What You Need To Know About FATCA Reporting
Despite the fact that the IRS appears to be mellowing their stance on offshore banks, in light of the revisions to the Offshore Voluntary Disclosure Act implemented in 2012, the United States is getting more serious than ever before about collecting the taxes due to them from its citizens, wherever they may live. With 7 million Americans, and counting, living abroad, this constitutes a sizable amount, that the IRS intends to collect. Every American citizen with an offshore bank account will be subject to FATCA reporting.
What Is FATCA Reporting?
The Foreign Account Tax Compliance Act, or FATCA, requires all US Citizens, living at home and abroad, to report assets held in offshore bank accounts to the IRS. This is known as FATCA reporting. In this instance, citizens are defined as anyone born on native US soil, green card holders, and anyone holding investment ties to American institutions, such as the IRS.
FATCA was created as part of the Hiring Incentives To Restore Employment, or HIRE, act that was passed in 2010. FATCA has been growing ever more serious, culminating in the IRS’ announcement, as of July 1, 2014, Foreign Financial Institutions, or FFIs, are required to report bank accounts held by American citizens to the Financial Crimes Enforcement Network (FINCEN), or to face a penalty of a 30% reduction of all American investments.
FATCA also requires American citizens living abroad to report overseas assets over $50,000 – slightly higher for overseas residents, which is $200,000 for an individual filer and $400,000 for joint filers, to report those holdings on the form 8398 with the IRS, to be filed along with the 1040.
Some Americans living abroad have reported being locked out of their overseas bank accounts, and some dual-citizens have been denied banking services showing that the IRS is serious about getting their money, and American citizens all over the world are feeling the effects.
Some Facts About FATCA Reporting
Tax laws are notoriously convoluted and confusing, at the best of times, let alone when it involves multiple nations and dual citizenship. Here’s some things you need to know about FATCA Reporting.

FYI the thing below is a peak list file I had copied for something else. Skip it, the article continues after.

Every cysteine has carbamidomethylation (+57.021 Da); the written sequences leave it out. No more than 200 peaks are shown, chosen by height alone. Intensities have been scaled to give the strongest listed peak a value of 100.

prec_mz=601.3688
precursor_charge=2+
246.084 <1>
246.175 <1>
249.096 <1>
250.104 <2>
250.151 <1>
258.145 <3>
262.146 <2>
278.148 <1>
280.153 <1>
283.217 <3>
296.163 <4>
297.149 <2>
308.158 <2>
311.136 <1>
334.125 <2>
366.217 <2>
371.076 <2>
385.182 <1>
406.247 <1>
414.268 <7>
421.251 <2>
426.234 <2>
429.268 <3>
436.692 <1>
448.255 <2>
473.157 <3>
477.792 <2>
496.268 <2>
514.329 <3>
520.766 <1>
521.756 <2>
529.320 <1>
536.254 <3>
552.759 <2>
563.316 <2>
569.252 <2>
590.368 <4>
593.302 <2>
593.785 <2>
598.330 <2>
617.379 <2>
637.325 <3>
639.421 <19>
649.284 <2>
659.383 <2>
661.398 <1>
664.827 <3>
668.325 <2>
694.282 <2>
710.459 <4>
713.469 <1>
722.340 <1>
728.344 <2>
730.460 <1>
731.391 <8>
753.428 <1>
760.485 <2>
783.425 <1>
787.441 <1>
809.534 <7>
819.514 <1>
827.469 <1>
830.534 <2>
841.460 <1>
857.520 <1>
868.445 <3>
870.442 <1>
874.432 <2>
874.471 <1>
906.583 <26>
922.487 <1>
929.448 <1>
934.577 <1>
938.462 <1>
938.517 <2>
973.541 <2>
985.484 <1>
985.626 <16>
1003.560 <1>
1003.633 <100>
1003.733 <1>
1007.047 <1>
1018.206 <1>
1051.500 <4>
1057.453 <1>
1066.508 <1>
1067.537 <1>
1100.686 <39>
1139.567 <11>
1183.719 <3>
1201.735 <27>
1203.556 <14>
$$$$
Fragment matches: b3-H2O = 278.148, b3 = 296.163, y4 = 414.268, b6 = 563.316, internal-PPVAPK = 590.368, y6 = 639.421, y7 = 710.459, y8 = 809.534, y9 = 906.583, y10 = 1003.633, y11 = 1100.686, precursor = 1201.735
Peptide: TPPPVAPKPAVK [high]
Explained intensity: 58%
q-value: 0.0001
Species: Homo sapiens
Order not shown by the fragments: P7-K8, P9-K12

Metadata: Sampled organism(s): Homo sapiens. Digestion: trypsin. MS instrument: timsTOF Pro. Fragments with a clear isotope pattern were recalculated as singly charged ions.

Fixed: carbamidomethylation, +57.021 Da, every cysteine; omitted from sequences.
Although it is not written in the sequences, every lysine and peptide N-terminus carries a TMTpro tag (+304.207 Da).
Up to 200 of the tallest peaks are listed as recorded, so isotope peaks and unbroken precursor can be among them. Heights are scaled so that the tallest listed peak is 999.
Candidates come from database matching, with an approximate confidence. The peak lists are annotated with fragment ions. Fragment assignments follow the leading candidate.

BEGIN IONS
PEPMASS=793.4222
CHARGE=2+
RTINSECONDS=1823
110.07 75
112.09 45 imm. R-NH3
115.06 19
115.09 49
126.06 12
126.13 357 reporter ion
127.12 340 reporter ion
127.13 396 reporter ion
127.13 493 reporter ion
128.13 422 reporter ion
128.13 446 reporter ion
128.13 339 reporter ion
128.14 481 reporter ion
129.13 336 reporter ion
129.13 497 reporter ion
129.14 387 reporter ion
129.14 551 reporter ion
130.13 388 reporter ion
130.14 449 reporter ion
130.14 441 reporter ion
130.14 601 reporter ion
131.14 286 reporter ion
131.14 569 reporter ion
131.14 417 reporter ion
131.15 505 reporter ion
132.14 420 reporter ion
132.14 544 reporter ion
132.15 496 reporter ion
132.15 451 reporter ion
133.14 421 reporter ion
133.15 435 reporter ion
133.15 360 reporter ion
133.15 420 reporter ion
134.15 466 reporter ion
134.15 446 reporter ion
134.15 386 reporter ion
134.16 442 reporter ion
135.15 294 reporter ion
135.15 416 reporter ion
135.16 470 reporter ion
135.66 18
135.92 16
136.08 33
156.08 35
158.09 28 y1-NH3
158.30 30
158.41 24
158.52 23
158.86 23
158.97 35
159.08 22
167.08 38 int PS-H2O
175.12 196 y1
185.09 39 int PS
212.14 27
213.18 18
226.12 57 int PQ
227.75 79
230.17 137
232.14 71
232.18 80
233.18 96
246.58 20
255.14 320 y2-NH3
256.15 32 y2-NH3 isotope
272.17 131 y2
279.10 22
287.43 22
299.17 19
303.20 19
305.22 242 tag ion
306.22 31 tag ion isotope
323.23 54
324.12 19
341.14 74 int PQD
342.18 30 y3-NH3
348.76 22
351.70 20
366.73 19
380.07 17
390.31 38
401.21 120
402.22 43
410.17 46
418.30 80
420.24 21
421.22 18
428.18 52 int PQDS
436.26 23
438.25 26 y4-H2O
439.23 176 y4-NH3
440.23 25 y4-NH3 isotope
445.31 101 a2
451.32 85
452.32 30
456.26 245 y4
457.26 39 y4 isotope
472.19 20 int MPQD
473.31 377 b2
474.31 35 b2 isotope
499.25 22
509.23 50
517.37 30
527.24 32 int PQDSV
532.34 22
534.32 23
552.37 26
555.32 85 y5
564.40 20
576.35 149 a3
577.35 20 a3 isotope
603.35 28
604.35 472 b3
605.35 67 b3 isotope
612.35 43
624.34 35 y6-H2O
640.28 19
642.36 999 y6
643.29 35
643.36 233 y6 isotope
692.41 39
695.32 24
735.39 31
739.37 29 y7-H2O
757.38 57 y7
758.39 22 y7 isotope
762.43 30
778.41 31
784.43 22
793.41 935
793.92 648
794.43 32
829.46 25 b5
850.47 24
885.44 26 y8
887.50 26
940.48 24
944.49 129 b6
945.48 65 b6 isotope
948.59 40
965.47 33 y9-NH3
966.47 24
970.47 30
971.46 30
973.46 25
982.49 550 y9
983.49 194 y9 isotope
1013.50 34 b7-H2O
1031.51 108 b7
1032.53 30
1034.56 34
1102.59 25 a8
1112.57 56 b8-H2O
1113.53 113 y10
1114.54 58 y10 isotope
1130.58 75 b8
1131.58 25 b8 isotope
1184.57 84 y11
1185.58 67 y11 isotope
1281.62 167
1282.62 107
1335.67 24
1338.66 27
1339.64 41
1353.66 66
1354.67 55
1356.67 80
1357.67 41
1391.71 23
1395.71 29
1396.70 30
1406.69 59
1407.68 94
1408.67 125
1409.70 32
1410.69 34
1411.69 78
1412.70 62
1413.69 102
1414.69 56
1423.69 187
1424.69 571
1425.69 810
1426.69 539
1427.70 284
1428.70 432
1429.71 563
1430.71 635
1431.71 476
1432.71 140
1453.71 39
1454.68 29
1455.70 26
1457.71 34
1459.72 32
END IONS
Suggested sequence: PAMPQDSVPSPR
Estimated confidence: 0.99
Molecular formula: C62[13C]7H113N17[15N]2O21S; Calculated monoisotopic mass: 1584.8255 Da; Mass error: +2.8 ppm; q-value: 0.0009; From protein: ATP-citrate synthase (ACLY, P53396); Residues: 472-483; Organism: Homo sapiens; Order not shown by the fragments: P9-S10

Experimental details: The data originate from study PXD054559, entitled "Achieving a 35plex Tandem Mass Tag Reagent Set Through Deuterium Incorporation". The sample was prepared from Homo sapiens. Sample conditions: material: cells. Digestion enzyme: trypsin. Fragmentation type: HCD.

- FATCA was created in a controversy: FATCA was created, in 2010, in response in the aggravated financial meltdown that was The Great Recession. The US government took this opportunity to create an act that would greatly punish FFIs for non-compliance, with the threatened loss of American income.
- Full compliance: Rather than the furious uproar you would expect, over 80 nations have fallen in line to comply with the IRS’ new tax policy, including China and Russia! Even notorious tax havens like Switzerland are complying and striking deals with the Department Of Justice.
- On the lookout for TINS: Foreign Financial Institutions are required to report accounts held by American Tax Identification Numbers, or fall under their gaze themselves.
- FBARs are still required: FATCA doesn’t replace FBARs, which have been in place since the ‘70s. Americans with over $10,000 in offshore accounts need to file a FBAR by June 30.
- Don’t bother appealing: Despite the fact that Republicans filed a modest appeal when FATCA was implemented in 2010, but there’s been no serious effort to repeal FATCA. Some suggest that it will be like a modern version of the Olmstead Act, lasting for a time and then vanishing.
With more and more businesses relying on global commerce and international finances, to stay as streamlined and competitive as possible, FATCA stands to put a serious damper on American businesses abroad.
For more information about FATCA, and other intricacies of international finances, contact us today!